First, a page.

You may recall a recent post or two about my latest hobby, riding my mountain bike with hybrid tires, wherein I have taken a tumble or two and waxed eloquent on the joys of exercise.
It is great exercise, and just the thing to clear the mind of various confusing academic concepts.
What you haven’t heard about is the 38 flat tires I’ve experienced over the last 3 months or so. My mentor, Pedicabman, took me under his wing after the first flat, and gave me the full monty on how to fix the boogers. Which was a relief, since I didn’t want to spend that $10 at the local bike shop every time I ran over a thorn. A spare tube, a neat little tire tool, a tire patch kit, and I was ready to strike out on my own. Total investment….under $10.
The bike shop guys were happy to sell me the gear, and seemed slightly warmer, as if thinking that maybe the old guy was really going to get into the bike thing.
Soon, I was dropping into the bike shop and asking other questions. How to fix a slipping chain, or how should I clean the gears, could you untwist the bead on this tire that I really screwed up, and, maybe, how much for a new set of tires? Soon I, or rather, the bike, was shod in new shoes that would give me more speed on the road while holding up to the stresses of the greenway (my favorite ride of all!). It was getting positively friendly in the ole bike shoppe.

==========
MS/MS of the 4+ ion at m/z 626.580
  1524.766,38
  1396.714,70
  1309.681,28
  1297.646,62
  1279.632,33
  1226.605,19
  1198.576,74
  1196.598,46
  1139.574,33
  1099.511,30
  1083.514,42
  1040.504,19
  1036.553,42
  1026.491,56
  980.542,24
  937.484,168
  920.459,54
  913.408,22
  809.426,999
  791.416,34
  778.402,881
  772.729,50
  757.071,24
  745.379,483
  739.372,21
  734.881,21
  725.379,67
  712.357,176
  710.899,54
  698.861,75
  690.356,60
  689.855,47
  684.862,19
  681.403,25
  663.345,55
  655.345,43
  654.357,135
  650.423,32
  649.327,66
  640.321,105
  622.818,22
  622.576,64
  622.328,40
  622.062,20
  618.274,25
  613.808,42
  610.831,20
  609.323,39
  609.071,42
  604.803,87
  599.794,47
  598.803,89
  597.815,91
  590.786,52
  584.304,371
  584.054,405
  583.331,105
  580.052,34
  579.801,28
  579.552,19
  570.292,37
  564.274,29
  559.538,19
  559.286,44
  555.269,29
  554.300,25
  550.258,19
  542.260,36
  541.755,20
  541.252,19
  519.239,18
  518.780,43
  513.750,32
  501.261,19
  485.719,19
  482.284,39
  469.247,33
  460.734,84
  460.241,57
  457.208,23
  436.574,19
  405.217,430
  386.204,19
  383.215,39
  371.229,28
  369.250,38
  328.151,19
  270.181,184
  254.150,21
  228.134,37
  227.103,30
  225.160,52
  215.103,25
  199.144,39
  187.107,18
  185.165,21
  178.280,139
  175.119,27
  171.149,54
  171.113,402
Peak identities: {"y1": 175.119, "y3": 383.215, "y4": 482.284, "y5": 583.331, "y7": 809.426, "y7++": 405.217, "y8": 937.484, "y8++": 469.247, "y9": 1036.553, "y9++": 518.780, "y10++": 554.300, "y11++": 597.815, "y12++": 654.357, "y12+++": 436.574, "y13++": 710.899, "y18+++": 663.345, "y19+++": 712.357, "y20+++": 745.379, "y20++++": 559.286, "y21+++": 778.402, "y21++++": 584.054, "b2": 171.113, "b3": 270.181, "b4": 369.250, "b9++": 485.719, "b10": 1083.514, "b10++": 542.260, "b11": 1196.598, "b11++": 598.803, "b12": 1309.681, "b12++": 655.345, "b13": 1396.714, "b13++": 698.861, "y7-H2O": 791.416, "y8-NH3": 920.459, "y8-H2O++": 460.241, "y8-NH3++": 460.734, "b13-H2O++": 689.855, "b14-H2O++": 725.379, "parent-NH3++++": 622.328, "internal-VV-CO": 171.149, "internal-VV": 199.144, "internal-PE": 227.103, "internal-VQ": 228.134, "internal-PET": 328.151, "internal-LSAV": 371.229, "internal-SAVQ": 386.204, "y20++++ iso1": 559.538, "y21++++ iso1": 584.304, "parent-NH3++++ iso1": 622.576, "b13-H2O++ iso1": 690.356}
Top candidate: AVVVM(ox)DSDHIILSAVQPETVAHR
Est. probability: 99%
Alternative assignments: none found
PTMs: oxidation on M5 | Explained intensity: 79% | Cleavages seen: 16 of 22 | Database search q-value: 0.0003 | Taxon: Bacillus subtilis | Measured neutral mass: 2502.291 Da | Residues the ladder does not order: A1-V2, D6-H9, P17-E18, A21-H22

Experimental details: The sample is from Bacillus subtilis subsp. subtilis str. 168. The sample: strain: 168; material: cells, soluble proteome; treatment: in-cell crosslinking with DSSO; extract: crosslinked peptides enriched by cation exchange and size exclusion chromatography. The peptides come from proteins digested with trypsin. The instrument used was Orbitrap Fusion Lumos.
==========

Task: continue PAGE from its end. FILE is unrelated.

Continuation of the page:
But with the new tires came the aforementioned rash of flats. Bike lore, or shop talk, or superstition…whatever, informs that each tube in each tire can only be patched twice before it must be cast on the rubbish heap of history. After the 3rd or 4th visit (I’d lost track of the tube purchases by now), and subsequent series of flats, I took the unusual step of taking my entire rear wheel into the shop where I could show the boys my problem. What about these holes in the tires? The tubes must be getting shredded because of the holes. Do I need a new tire after just 3 months?
It was at this moment that I was admitted to the inner sanctum. My friend, the manager, took me aside and advised that what I really needed was a tire liner. You see, they make a thick liner that sits between the delicate tube and the exodermic tire…a penetration of the tire is caught by the liner, thus sparing the tube from the insult of penetration. A beautiful concept, for which I gladly forked over the $19.99.
In the warm afterglow of the exchange, I murmured to my friend that I appreciated his help. I admitted that it has been a long journey, learning to ride and care for my bike, but the pleasures of the experiences vastly outweigh the pains. Why, I wondered, didn’t more bike riders buy the liner? His laughing response was that most folks just want to drop off their bikes, with flats, and spend the $10 or so for his guys to do the work. I shared the laugh, and cast a knowing glance in his direction. I had been given a secret, something that I had to earn, but whose possession invited me into the inner spoke of bicycle knowledge.